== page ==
Daley bodyguards worried about job security after Emanuel elected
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The head of the mayoral security detail told a fellow officer that several of Mayor Richard M. Daley’s Bridgeport-raised bodyguards were “m———– racists,” according to testimony Wednesday in a lawsuit filed by former members of the security team who say they were dropped from the team and replaced with black officers.
On the witness stand Wednesday, Officer Carol Weingart said she joined the detail the same day as Brian Thompson, who would go on to lead the mayoral security team for the last months of Daley’s term and continue in the post under Mayor Rahm Emanuel. Weingart is one of 11 white or Latino officers who say they lost their jobs when Emanuel took office to make room for African-American officers or cops who had volunteered to help Emanuel’s campaign.
Early on in their time on the unit, Weingart recalled that Thompson, who is African American, once confided about his high school years, when he had to walk through Bridgeport, and complained that three Bridgeport natives on Daley’s detail were racist. Years later, two of those officers would be among the 11 to lose their jobs
“I think [Thompson] formed an opinion for these gentlemen or for that neighborhood,” said Weingart of the South Side enclave that is the ancestral stomping grounds of the Daley clan and home to many Chicago police and firefighter families.
City attorneys have said mayoral bodyguards were never guaranteed to keep their jobs forever, and Weingart and other officers who have testified have said their job security was as pressing a concern as Daley’s security in the weeks after Emanuel won the 2011 election.
Officer John Piggott said he pestered Thompson for weeks about whether he would join Emanuel’s detail. The eve of Daley’s last day in office, Piggott said he asked Thompson what qualifications Thompson was considering for members of Emanuel’s detail.
“He said ‘John, the color of your skin is your sin,’” Piggott said. “I said, ‘Excuse me?’ He said, ‘You heard me.’ And he walked out of the office.”
The next day, Piggott said he was told to report to the police academy for training for a new assignment.
As the trial entered its third day, Weingart and Piggott were the latest of the 11 officers to take the stand. Emanuel himself will have to testify when the trial enters its second phase next week, a bench trial dealing with the officers’ claims that the mayor and city violated the Shakman Decree by replacing the officers with cops who had worked on Emanuel’s campaign or had volunteered for duty driving Emanuel around while he was mayor-elect. City attorneys have said Emanuel will give a videotaped deposition, but lawyers for the officers said they will press to have the mayor in the courtroom for questioning.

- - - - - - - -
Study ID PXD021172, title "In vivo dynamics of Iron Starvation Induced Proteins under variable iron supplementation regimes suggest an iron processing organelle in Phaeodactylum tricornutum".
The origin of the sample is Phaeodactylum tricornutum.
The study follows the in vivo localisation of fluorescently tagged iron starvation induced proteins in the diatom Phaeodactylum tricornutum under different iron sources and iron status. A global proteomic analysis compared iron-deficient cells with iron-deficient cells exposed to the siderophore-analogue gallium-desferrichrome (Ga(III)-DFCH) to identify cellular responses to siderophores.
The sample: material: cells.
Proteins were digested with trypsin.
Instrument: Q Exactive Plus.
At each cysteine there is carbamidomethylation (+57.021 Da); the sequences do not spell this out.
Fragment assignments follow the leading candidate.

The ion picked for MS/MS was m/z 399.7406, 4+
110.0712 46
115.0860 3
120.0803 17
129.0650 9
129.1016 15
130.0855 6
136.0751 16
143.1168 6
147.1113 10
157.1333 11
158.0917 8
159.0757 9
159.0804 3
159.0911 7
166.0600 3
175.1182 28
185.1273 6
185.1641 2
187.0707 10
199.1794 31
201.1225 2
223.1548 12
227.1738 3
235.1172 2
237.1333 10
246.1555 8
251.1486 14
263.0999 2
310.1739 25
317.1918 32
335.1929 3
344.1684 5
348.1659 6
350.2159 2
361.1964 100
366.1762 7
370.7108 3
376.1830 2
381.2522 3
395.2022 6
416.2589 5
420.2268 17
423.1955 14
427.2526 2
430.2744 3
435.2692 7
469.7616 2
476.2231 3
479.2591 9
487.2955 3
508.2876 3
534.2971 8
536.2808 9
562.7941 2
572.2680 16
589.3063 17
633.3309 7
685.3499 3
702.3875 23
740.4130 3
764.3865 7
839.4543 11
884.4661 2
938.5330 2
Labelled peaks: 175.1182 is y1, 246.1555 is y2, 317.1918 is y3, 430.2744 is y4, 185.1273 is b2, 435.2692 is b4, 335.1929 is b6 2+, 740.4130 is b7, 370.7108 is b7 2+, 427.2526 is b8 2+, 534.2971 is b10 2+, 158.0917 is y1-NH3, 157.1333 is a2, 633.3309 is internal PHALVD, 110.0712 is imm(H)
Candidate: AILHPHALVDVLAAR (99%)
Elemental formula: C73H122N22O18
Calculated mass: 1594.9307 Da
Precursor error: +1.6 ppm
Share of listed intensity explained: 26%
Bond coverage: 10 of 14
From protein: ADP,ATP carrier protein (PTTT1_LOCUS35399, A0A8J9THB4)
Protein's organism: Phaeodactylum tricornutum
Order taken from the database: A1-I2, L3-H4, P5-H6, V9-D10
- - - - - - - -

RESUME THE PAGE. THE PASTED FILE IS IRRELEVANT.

Weingart, whose father, sister, brother in-law and uncle all are or were Chicago Police officers, wept several times as she described her time on the mayor’s security team, a plum post that came with better pay and more prestige than any assignment she’s had before or since.
Officers on the details earned sergeant’s pay, which typically pushed their pay above six figures without overtime. Weingart said she lost between $1,600 to $1,800 a month when she was demoted off the unit after years of driving for Daley aide Pat McClain, who had told her around 2008 that Daley planned to run for at least one, and possibly two, more terms.
City attorneys pointed out that most of the officers who were on the detail had no special training or underwent any testing to get their jobs on the mayoral detail, considered by many in the department’s rank-and-file to be an assignment offered only to cops with political juice.
Officers also seemed aware race played a role in the day-to-day functions of the unit: It was a practice on the detail to have black officers positioned closest to Daley when the mayor was in predominantly African American neighborhoods, or an Italian officer when the mayor traveled to a predominantly Italian area, Piggott said.
City attorney Vincent Connelly pointed out that Weingart considered Daley’s longevity as a factor in whether or not she kept her job, noting the officer said she decided to buy a condo around 2008, when McClain said Daley intended to stay in office for “at least one and possibly two more terms.”
“His prediction proved to be wrong,” Connelly said, referring to McClain. “You were basically pegging your decision … whether you stayed for two or more terms to whether Mayor Daley ran for two more terms.”